Though Steven Soderbergh’s 1989 debut feature, sex, lies, and videotape, is credited with starting the Sundance boom, there was still no studio apparatus in place for independent—or pseudo-independent—movies to collect millions in arthouse box-office when Todd Haynes’ Poison won the festival’s Grand Jury Prize in 1991. Yet the film passed the $1 million threshold anyway, thanks in part to upstart distributor Zeitgeist Films, which harnessed the potential liabilities of an NC-17 rating and a Christian Coalition-fueled controversy into assets. Twenty years later, the film’s significance cannot be understated: As a benchmark for true indies (and Zeitgeist, in particular, which is still in the game), as a breakthrough for queer cinema, and as the beginning of a great collaboration between Haynes and producer Christine Vachon, who, together and separately, went on to enormously accomplished careers. But perhaps most of all, the film was a genuine underground hit, a victory for the outsiders it championed.

Prior to making Poison, Haynes produced the notorious, brilliant Superstar: The Karen Carpenter Story, a profile of the troubled singer done entirely with Barbie dolls. Buried in rights issues, it only surfaced through murky, ninth-generation video copies. Its conceptual boldness—a Haynes hallmark—carried over to Poison, which intercuts three stories based on Jean Genet novels. Loosely assembled around the theme of transgression, the segments take radically different forms: “Hero,” done in the style of a tabloid documentary, explores the strange case of a picked-on boy who killed his father and allegedly disappeared by flying out a bedroom window; “Homo,” an alternately lush and hard-boiled prison story, follows a relationship between gay inmates that shifts between love and subjugation; and “Horror,” an AIDS allegory shot like a black-and-white ’50s-era sci-fi melodrama, concerns a scientist who captures the essence of the human sex drive and accidentally ingests it, turning him into a leper.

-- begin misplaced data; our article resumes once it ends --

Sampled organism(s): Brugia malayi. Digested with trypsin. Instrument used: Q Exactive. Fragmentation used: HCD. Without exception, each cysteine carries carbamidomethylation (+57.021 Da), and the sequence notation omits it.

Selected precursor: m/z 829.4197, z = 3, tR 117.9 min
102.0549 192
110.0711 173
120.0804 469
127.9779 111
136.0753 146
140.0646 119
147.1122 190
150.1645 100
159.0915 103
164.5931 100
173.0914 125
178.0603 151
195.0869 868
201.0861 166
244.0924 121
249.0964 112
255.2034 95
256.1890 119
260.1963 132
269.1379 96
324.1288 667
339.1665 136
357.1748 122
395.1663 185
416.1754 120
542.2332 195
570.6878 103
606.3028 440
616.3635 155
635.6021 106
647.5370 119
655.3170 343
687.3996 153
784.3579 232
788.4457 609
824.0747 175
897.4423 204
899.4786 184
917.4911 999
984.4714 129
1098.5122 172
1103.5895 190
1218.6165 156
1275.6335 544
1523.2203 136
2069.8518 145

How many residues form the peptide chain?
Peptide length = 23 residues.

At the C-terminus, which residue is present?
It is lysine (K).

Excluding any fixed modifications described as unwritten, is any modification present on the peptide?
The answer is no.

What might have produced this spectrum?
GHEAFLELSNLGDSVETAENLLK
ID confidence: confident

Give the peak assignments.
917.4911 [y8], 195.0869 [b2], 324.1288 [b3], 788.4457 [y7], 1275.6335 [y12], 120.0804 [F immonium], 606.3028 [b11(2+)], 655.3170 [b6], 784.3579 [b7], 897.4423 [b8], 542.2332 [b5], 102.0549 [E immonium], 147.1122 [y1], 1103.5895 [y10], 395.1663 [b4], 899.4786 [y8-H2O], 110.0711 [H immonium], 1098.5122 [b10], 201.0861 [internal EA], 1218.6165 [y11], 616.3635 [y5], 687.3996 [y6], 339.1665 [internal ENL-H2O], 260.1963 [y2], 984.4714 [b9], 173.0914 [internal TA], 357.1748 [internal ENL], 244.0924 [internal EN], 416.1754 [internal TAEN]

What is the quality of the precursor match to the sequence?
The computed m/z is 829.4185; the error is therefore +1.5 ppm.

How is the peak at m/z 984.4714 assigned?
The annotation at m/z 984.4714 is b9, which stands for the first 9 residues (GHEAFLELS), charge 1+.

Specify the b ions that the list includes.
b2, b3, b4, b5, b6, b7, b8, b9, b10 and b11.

Poison’s three stories aren’t so firmly integrated as to negate their individual merits: “Homo” and “Horror” are much stronger than “Hero,” perhaps because they have more evident passion behind them, with “Homo” engaged in the tangled psychology of men who are prisoners in more ways than one, and “Horror” turning into a full-on camp freakout, with hilariously square ’50s dialogue. Yet Haynes still wrangles all three into a syncopation that grows more fevered in the third act, coalescing into a statement on the AIDS epidemic (without ever being explicit), homophobia, and the plight of “deviants” in general. Today, it’s both a time capsule for a specific moment in gay and indie filmmaking culture, and every bit the provocation it always was.

Key features: A 2010 Q&A session with Haynes, Vachon, and executive producer James Schamus at a revival screening at Sundance; an old 1999 audio commentary by Haynes, Vachon, and star/editor James Lyons; behind-the-scenes Polaroids by future director Kelly Reichardt; Ira Sachs’ 2010 short film “Last Address”; and various Haynes poster concepts highlight a generous slate of supplements.